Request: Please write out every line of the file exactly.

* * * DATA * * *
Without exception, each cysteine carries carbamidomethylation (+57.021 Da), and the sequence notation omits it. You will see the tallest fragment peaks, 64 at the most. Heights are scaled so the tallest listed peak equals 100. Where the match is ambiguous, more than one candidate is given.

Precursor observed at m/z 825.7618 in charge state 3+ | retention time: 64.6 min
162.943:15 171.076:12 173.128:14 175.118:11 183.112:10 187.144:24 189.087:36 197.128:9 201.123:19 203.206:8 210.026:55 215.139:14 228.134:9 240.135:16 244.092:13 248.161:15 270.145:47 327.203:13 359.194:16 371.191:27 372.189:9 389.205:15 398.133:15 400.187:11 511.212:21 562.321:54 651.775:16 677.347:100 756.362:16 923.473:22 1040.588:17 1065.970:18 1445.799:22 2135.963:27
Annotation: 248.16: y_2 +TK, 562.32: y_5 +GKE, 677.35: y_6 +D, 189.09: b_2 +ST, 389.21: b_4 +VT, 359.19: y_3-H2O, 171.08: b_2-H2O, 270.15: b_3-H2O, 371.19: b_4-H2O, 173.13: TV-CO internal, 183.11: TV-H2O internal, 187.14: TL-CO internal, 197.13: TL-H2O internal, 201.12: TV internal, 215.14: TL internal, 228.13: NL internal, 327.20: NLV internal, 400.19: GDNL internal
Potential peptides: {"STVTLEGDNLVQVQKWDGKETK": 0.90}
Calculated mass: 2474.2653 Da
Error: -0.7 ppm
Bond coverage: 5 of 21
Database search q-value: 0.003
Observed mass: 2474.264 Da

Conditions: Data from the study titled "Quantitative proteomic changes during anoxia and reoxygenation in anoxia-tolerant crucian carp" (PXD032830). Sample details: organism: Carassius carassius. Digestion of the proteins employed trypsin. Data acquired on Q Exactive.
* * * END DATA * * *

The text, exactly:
Without exception, each cysteine carries carbamidomethylation (+57.021 Da), and the sequence notation omits it. You will see the tallest fragment peaks, 64 at the most. Heights are scaled so the tallest listed peak equals 100. Where the match is ambiguous, more than one candidate is given.

Precursor observed at m/z 825.7618 in charge state 3+ | retention time: 64.6 min
162.943:15 171.076:12 173.128:14 175.118:11 183.112:10 187.144:24 189.087:36 197.128:9 201.123:19 203.206:8 210.026:55 215.139:14 228.134:9 240.135:16 244.092:13 248.161:15 270.145:47 327.203:13 359.194:16 371.191:27 372.189:9 389.205:15 398.133:15 400.187:11 511.212:21 562.321:54 651.775:16 677.347:100 756.362:16 923.473:22 1040.588:17 1065.970:18 1445.799:22 2135.963:27
Annotation: 248.16: y_2 +TK, 562.32: y_5 +GKE, 677.35: y_6 +D, 189.09: b_2 +ST, 389.21: b_4 +VT, 359.19: y_3-H2O, 171.08: b_2-H2O, 270.15: b_3-H2O, 371.19: b_4-H2O, 173.13: TV-CO internal, 183.11: TV-H2O internal, 187.14: TL-CO internal, 197.13: TL-H2O internal, 201.12: TV internal, 215.14: TL internal, 228.13: NL internal, 327.20: NLV internal, 400.19: GDNL internal
Potential peptides: {"STVTLEGDNLVQVQKWDGKETK": 0.90}
Calculated mass: 2474.2653 Da
Error: -0.7 ppm
Bond coverage: 5 of 21
Database search q-value: 0.003
Observed mass: 2474.264 Da

Conditions: Data from the study titled "Quantitative proteomic changes during anoxia and reoxygenation in anoxia-tolerant crucian carp" (PXD032830). Sample details: organism: Carassius carassius. Digestion of the proteins employed trypsin. Data acquired on Q Exactive.